The American South: Social Justice & Civil Rights
June 28-29, 2021
Hello from New Orleans, also known as the Crescent City, also known as N’awlins, also known as Bulbancha! The first day we jumped right into the swing of things in the Big Easy. For dinner we had New Orleans style hot dogs where we all had a chance to try the Gator dog! At dinner we were sitting outside until we felt a drop of water. Within seconds the sky opened up and we were hit with a huge rainstorm that only lasted a few minutes! Between the heat, humidity, rain, and gator dogs, it was clear we had made it to NOLA!
After dinner, we went back to our cabins on the Bayou where we saw live gators in the water surrounding our cabins!
The next morning we started our day off with team building activities in City Park and a canoe loop on the Bayou. We learned a little about the local ecology and also dodged a couple more flash rainstorms! For lunch we had a chance to try crawfish at a local restaurant. They said it was the last week they would be serving crawfish since the season was nearing its end! Then we went to the Backstreet museum and learned about the Mardi Gras Indians and saw their colorful and beaded suits! There was so much to talk about there – from second lines to jazz funerals to the history of the Mardi Gras Indians! Finally we went down to the French Quarter and with the Mighty Mississippi at our backs and the Natchez steamboat right behind us, we had some beignets and chicory coffee from Café du Monde and talked about our goals and hopes and dreams for this trip.
Before we headed back to our cabins for the evening we split into teams and had a chance to go through a scavenger hunt in the French Quarter where we learned a lot of new and exciting things from locals. Tomorrow we leave for Montgomery and we’re excited about what the rest of the trip holds for us.
June 30, 2021
Hello from Montgomery! We spent most of the day on the road playing card games, doing crafts, and listening to some tunes on the radio. We spent most of our time in the van. We made a brief stop for lunch and group activities at Bonita Lake State Park. After some more time in the car, we stopped to visit the extraordinary quilt makers of Gee’s Bend, Ms. MaryAnn showed us many of her intricate quilts, including one that was a tribute to Kobe Bryant. Their quilts have been showcased in museums across the nation. President Obama even received one while he was in office. We even made some quilts of our own using multi-color cloth. Many of us had not sewed before, this was definitely an informative and engaging experience. We then stopped for dinner in Selma. We had a picnic in eye sight of the Edmund Pettus Bridge. That concluded our activities for the day. We are definitely excited for what we have in store for tomorrow.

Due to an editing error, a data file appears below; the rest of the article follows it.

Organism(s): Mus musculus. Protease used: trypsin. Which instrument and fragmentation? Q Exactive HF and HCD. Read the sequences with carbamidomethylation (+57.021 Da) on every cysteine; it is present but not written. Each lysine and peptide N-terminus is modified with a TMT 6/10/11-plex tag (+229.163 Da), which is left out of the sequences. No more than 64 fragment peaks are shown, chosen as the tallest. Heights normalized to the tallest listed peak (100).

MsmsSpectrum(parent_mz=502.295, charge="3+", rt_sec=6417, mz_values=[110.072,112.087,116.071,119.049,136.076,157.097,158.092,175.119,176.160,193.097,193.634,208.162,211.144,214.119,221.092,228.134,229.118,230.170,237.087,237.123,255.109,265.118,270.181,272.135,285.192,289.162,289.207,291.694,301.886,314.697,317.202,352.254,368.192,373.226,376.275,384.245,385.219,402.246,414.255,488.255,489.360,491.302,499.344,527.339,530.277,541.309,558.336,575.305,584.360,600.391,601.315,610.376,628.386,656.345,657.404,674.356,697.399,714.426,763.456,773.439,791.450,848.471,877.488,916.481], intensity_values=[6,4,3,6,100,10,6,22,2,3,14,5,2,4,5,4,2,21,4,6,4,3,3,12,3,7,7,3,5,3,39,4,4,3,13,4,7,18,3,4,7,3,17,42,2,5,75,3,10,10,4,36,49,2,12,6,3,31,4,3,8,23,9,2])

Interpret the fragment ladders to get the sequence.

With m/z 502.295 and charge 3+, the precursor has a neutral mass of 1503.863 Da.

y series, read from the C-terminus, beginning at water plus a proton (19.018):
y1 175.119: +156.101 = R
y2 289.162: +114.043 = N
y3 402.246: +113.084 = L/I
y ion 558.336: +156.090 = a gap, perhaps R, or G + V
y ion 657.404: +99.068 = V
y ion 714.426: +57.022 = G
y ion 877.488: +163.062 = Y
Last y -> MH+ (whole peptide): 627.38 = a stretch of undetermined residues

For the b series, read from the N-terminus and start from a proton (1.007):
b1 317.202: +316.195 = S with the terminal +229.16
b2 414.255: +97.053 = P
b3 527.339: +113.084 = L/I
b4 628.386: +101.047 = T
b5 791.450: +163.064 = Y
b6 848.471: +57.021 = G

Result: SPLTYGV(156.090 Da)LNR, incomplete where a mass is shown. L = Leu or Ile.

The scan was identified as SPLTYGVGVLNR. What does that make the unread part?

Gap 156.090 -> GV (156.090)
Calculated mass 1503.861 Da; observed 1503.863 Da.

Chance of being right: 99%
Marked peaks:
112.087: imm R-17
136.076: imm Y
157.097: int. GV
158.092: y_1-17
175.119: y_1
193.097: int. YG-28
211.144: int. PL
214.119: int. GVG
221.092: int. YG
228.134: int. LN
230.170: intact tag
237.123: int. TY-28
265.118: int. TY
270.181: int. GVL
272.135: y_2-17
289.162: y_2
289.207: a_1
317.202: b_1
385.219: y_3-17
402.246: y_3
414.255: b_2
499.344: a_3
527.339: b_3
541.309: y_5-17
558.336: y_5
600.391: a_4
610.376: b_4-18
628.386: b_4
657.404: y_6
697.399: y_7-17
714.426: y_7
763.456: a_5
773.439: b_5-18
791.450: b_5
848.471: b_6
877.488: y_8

– Will and Alex
July 1, 2021
Wow, July rolled in fast! Today was a busy day, and we definitely learned a lot. We started off the morning by walking to the Rosa Parks museum. There were many interesting exhibits, including a live visual representation of Rosa Parks arrest. it was enlightening to watch event play out and it was a great experience.
We then went to a park to eat our lunch, which was various Jamaican food including jerk chicken. A little later we headed to the legacy museum where we learned about the history of slavery, segregation, and Black incarceration.
We then walked to the Equal Justice Memorial where we further discussed racial issues with Mr. Trey Walk. We delved deeper into institutionalized racism within the justice system.
Finally we had pizza at Mellow Mushroom and ended the night by watching the documentary, A Foreigner’s Home, to further relate to what we had learned. Selma, here we come, tomorrow!
by Will and Alex
July 2, 2021
Today was a very full day including learning from some incredibly inspiring people with even more inspiring stories. We started off the day by meeting with Ms. Faya Rose Sanders Touré; she taught us first how Black history did not begin in slavery. It began in fact 25,000 years ago with Africa in the building of the very first pyramid.